Purdue’s New Research Supercomputer
Fits Variety of Computational Needs
Purdue’s latest Community Cluster Program research supercomputer offers faculty
and campus units three computers in one designed to fit a variety of computational
The Rice cluster is for the high-performance computing most campus research-
ers do on the community clusters, employing applications that can benefit from a
parallel file system and high-speed networking.
Meanwhile, the Snyder cluster is designed for research computations,
notably from the life sciences, that need less performance but more
memory and copious, fast storage.
Finally, the Hammer cluster is designed for loosely coupled, high-
throughput, serial computations.
“If you need big memory or high throughput, this will be much better
for you,” says Preston Smith, director of research services and support
for ITaP Research Computing. “If you do high-performance parallel
computing, we’ve got you covered as always.”
Faculty can find out more about the new system by visiting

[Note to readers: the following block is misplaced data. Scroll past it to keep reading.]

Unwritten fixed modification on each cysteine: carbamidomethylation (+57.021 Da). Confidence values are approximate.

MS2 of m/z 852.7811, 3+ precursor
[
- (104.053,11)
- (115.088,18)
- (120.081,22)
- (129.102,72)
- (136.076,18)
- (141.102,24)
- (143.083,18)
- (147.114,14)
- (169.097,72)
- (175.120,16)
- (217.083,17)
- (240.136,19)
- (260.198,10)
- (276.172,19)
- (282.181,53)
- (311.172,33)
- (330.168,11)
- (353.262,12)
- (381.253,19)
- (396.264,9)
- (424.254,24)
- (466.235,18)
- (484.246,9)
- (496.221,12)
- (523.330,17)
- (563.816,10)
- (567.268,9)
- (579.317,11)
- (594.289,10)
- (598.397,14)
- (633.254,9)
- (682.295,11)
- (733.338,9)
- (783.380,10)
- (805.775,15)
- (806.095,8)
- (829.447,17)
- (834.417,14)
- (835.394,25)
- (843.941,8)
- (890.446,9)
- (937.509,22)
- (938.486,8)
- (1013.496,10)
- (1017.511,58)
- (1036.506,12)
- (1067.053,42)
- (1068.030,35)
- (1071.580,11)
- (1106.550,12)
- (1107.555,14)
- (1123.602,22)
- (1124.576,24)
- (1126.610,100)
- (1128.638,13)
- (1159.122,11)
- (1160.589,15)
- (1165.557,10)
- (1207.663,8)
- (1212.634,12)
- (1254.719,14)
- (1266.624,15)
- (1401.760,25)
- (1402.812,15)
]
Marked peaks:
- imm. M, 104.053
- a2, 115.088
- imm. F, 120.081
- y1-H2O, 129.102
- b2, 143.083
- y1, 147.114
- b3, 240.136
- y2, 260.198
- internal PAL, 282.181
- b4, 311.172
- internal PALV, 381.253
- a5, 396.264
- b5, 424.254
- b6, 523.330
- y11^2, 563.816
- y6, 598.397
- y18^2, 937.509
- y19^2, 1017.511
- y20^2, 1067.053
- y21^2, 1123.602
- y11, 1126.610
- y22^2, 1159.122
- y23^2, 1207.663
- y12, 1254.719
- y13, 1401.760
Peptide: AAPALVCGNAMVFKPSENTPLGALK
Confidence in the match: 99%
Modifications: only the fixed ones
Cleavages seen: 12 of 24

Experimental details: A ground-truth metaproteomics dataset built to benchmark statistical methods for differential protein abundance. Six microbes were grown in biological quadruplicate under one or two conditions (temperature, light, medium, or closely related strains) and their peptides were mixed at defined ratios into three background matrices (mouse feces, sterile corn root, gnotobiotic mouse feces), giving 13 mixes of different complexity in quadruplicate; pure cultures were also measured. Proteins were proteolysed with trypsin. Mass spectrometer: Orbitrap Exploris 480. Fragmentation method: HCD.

www.rcac.purdue.edu/purchase or emailing firstname.lastname@example.org.
The new cluster includes more processing power than Purdue’s last
community cluster, Conte, which opened up for general faculty use in
2014 and remains one of the most powerful supercomputers on any
The new system also offers better performance on floating point calculations and faster memory. In the Snyder portion, there will be a lot
more memory as well, up to 512 gigabytes. Standard nodes have 64 GB
with an optional graphics processing unit, or GPU, capable of greatly
accelerating some applications.
For more information on the community clusters, storage solutions for
research data and other research computing services, contact Preston
Smith, email@example.com or 765-494-9729.
The Names Behind the New Clusters
» Rice: named for John Rice, the W. Brooks Fortune
Distinguished Professor Emeritus of Computer Science
and one of the earliest faculty members of the first-in-the-nation computer science program at Purdue.
» Snyder: named for agricultural economics Professor
James Snyder, a pioneer in applying quantitative
methods to agribusiness.
» Hammer: refers to the versatile tool Purdue Pete holds
in his hands.